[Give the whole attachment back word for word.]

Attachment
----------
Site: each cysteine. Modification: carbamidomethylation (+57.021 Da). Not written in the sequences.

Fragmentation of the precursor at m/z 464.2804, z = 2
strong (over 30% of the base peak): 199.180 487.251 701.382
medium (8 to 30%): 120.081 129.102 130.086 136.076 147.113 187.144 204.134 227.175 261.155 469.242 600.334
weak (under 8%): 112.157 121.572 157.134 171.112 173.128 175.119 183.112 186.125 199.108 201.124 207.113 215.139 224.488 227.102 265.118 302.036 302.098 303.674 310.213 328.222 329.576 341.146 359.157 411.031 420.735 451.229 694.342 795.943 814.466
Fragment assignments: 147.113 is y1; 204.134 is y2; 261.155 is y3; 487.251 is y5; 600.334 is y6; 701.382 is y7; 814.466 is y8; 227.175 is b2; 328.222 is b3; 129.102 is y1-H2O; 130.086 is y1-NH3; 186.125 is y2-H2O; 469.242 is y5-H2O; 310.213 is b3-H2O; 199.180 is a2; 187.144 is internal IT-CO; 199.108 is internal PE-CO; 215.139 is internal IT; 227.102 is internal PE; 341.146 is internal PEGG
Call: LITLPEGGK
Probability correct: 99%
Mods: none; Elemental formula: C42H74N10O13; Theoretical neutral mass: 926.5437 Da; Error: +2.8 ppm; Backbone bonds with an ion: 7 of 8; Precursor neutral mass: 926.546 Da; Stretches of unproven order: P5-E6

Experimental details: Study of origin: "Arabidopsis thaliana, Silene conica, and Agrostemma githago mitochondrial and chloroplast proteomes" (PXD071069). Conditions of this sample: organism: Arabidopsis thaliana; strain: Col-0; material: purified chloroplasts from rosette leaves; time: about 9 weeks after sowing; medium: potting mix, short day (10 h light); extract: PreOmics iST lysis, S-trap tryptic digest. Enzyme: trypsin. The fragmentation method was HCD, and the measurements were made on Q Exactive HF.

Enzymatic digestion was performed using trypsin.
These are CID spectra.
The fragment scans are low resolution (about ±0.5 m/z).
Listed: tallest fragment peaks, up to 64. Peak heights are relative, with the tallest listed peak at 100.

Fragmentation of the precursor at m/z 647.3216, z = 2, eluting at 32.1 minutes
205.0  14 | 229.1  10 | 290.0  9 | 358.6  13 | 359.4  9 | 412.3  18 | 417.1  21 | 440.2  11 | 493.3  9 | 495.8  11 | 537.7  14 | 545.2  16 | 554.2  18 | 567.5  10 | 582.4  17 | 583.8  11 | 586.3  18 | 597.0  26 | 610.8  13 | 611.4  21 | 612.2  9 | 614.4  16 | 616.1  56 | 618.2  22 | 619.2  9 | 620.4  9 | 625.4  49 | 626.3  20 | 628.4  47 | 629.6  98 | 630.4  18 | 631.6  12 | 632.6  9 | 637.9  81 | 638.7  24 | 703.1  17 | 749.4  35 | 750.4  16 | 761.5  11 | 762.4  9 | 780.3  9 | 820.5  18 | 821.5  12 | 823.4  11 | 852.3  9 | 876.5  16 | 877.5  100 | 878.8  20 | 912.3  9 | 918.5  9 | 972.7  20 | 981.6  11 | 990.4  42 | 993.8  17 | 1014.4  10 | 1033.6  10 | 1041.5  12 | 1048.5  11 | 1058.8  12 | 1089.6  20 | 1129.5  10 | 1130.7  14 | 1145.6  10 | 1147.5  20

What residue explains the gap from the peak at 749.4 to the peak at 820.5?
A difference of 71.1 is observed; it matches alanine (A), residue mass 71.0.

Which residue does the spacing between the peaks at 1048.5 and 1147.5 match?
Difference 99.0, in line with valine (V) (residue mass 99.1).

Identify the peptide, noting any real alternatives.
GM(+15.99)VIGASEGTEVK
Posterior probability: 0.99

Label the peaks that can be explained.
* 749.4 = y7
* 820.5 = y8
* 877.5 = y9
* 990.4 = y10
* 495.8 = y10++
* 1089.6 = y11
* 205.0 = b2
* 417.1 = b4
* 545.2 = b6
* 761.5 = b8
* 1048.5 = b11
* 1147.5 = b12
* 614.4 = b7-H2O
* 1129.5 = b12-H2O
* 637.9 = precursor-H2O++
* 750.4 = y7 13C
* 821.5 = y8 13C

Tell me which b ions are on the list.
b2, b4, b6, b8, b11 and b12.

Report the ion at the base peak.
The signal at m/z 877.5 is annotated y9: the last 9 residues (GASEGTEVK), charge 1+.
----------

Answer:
Site: each cysteine. Modification: carbamidomethylation (+57.021 Da). Not written in the sequences.

Fragmentation of the precursor at m/z 464.2804, z = 2
strong (over 30% of the base peak): 199.180 487.251 701.382
medium (8 to 30%): 120.081 129.102 130.086 136.076 147.113 187.144 204.134 227.175 261.155 469.242 600.334
weak (under 8%): 112.157 121.572 157.134 171.112 173.128 175.119 183.112 186.125 199.108 201.124 207.113 215.139 224.488 227.102 265.118 302.036 302.098 303.674 310.213 328.222 329.576 341.146 359.157 411.031 420.735 451.229 694.342 795.943 814.466
Fragment assignments: 147.113 is y1; 204.134 is y2; 261.155 is y3; 487.251 is y5; 600.334 is y6; 701.382 is y7; 814.466 is y8; 227.175 is b2; 328.222 is b3; 129.102 is y1-H2O; 130.086 is y1-NH3; 186.125 is y2-H2O; 469.242 is y5-H2O; 310.213 is b3-H2O; 199.180 is a2; 187.144 is internal IT-CO; 199.108 is internal PE-CO; 215.139 is internal IT; 227.102 is internal PE; 341.146 is internal PEGG
Call: LITLPEGGK
Probability correct: 99%
Mods: none; Elemental formula: C42H74N10O13; Theoretical neutral mass: 926.5437 Da; Error: +2.8 ppm; Backbone bonds with an ion: 7 of 8; Precursor neutral mass: 926.546 Da; Stretches of unproven order: P5-E6

Experimental details: Study of origin: "Arabidopsis thaliana, Silene conica, and Agrostemma githago mitochondrial and chloroplast proteomes" (PXD071069). Conditions of this sample: organism: Arabidopsis thaliana; strain: Col-0; material: purified chloroplasts from rosette leaves; time: about 9 weeks after sowing; medium: potting mix, short day (10 h light); extract: PreOmics iST lysis, S-trap tryptic digest. Enzyme: trypsin. The fragmentation method was HCD, and the measurements were made on Q Exactive HF.

Enzymatic digestion was performed using trypsin.
These are CID spectra.
The fragment scans are low resolution (about ±0.5 m/z).
Listed: tallest fragment peaks, up to 64. Peak heights are relative, with the tallest listed peak at 100.

Fragmentation of the precursor at m/z 647.3216, z = 2, eluting at 32.1 minutes
205.0  14 | 229.1  10 | 290.0  9 | 358.6  13 | 359.4  9 | 412.3  18 | 417.1  21 | 440.2  11 | 493.3  9 | 495.8  11 | 537.7  14 | 545.2  16 | 554.2  18 | 567.5  10 | 582.4  17 | 583.8  11 | 586.3  18 | 597.0  26 | 610.8  13 | 611.4  21 | 612.2  9 | 614.4  16 | 616.1  56 | 618.2  22 | 619.2  9 | 620.4  9 | 625.4  49 | 626.3  20 | 628.4  47 | 629.6  98 | 630.4  18 | 631.6  12 | 632.6  9 | 637.9  81 | 638.7  24 | 703.1  17 | 749.4  35 | 750.4  16 | 761.5  11 | 762.4  9 | 780.3  9 | 820.5  18 | 821.5  12 | 823.4  11 | 852.3  9 | 876.5  16 | 877.5  100 | 878.8  20 | 912.3  9 | 918.5  9 | 972.7  20 | 981.6  11 | 990.4  42 | 993.8  17 | 1014.4  10 | 1033.6  10 | 1041.5  12 | 1048.5  11 | 1058.8  12 | 1089.6  20 | 1129.5  10 | 1130.7  14 | 1145.6  10 | 1147.5  20

What residue explains the gap from the peak at 749.4 to the peak at 820.5?
A difference of 71.1 is observed; it matches alanine (A), residue mass 71.0.

Which residue does the spacing between the peaks at 1048.5 and 1147.5 match?
Difference 99.0, in line with valine (V) (residue mass 99.1).

Identify the peptide, noting any real alternatives.
GM(+15.99)VIGASEGTEVK
Posterior probability: 0.99

Label the peaks that can be explained.
* 749.4 = y7
* 820.5 = y8
* 877.5 = y9
* 990.4 = y10
* 495.8 = y10++
* 1089.6 = y11
* 205.0 = b2
* 417.1 = b4
* 545.2 = b6
* 761.5 = b8
* 1048.5 = b11
* 1147.5 = b12
* 614.4 = b7-H2O
* 1129.5 = b12-H2O
* 637.9 = precursor-H2O++
* 750.4 = y7 13C
* 821.5 = y8 13C

Tell me which b ions are on the list.
b2, b4, b6, b8, b11 and b12.

Report the ion at the base peak.
The signal at m/z 877.5 is annotated y9: the last 9 residues (GASEGTEVK), charge 1+.